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Engineering tissue With six patents and more than 270 publications in scholarly journals, Dr. Paul Calvert (Bioengineering) is recognized worldwide for his work in biomimetics, biomaterials and soft materials engineering. He is working with techniques to print living cells into gels to create 3D tissue structures. Dr. Calvert published five journal papers last year and will spend summer 2012 on an Irish government research fellowship in Dublin.

Preserving fishery habitats and a way of life Dr. Kevin Stokesbury (Fisheries Oceanography) captures video images of the Atlantic scallop habitat to document the population and help sustain New Bedford as the primary scallop port in the U.S. Dr. Steve Cadrin’s (Fisheries Oceanography) research has informed the dialogue about the future of the cod fishing industry in New England. Drs. Stokesbury and Cadrin published more than 20 journal papers and secured more than $5 million in new research awards last year.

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Dr. Nima Rahbar

Dr. Katja Hölttä-Otto

Bridging human and environmental needs Dr. Chad McGuire (Public Policy) examines policies ranging from fisheries management to coastal preservation. “Southern New England offers incredible opportunities to study environmental policy because of the diversity of natural and cultural resources,” he said. Dr. McGuire published four journal papers last year.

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Over the past decade, UMass Dartmouth has recruited more than 100 young faculty members with a passion for sharing their research with their undergraduate and graduate students. Over the past year, the National Science Foundation recognized this commitment by selecting three UMass Dartmouth researchers for its prestigious Faculty Early Career Development (CAREER) Awards. Dr. Katja Hölttä-Otto (Mechanical Engineering) works with entrepreneurs who want to bring new products to market, but need to finely balance the risks and rewards of the venture. Dr. Hölttä-Otto has analyzed more than 300 products, from an inverted-chain chainsaw to a wheelchair that is propelled by the touch of a finger. Dr. Nima Rahbar (Civil and Environmental Engineering) focuses his research on understanding the physical designs found in nature, such as the molecular structure of shells, and mimics them to form super-strong, environmentally-friendly materials. Dr. Chandra Orrill (Kaput–STEM) investigates how math teachers can relate better to their 21st century students. Her research will inform math education reforms and professional Dr. Chandra Orrill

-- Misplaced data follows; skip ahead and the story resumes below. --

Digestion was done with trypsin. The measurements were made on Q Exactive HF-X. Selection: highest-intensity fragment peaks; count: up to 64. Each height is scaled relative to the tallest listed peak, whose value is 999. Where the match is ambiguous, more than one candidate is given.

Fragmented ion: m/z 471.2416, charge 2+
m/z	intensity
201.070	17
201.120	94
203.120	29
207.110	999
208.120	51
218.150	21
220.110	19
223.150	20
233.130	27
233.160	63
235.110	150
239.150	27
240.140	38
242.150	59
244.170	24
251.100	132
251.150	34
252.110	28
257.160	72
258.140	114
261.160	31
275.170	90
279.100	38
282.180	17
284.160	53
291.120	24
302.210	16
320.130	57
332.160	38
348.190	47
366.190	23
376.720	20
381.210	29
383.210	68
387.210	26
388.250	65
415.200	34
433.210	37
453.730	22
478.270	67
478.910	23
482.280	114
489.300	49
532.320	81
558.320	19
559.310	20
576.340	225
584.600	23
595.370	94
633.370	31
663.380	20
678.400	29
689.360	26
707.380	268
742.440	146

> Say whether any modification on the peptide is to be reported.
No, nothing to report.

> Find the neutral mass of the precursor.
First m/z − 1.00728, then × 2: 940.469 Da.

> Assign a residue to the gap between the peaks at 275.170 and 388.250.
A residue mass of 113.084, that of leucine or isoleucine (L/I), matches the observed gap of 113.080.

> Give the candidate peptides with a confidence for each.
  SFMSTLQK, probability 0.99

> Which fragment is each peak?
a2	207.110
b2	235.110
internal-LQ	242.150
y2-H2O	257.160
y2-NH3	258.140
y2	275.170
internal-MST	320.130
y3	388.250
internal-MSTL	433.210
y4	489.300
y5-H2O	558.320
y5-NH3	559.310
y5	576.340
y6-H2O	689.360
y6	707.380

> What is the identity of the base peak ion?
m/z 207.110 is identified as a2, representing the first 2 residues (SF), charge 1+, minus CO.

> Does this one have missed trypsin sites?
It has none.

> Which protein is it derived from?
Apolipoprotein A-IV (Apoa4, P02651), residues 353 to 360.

Reflecting on nursing excellence Dr. Marilyn Asselin (Adult and Child Nursing) conducts research on how to enhance and improve nursing care. Dr. Asselin’s recent studies show that many RNs are better able to transition to new roles and manage complexity in a clinical environment through the use of reflection. Future work will be aimed at decreasing burnout and increasing job satisfaction, patient care, and quality outcomes. Dr. Asselin published three journal papers last year.

development opportunities for teachers.

Healthy relationships, healthy bodies Dr. Brian Ayotte (Psychology) studies the effect of personal relationships on our health, focusing on the ways our partners and friends can affect choices and attitudes that lead to better or worse health outcomes. Dr. Ayotte published four journal papers and one book chapter last year.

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Dr. Brian Williams (History) was hired by the CIA’s National Counterterrorism Center in 2007 to track suicide bombers in Afghanistan. A nationally recognized expert on the war, he published Afghanistan Declassified: A Guide to America’s Longest War, which recounts his experiences working for NATO in a forward operating base near the Afghan capital.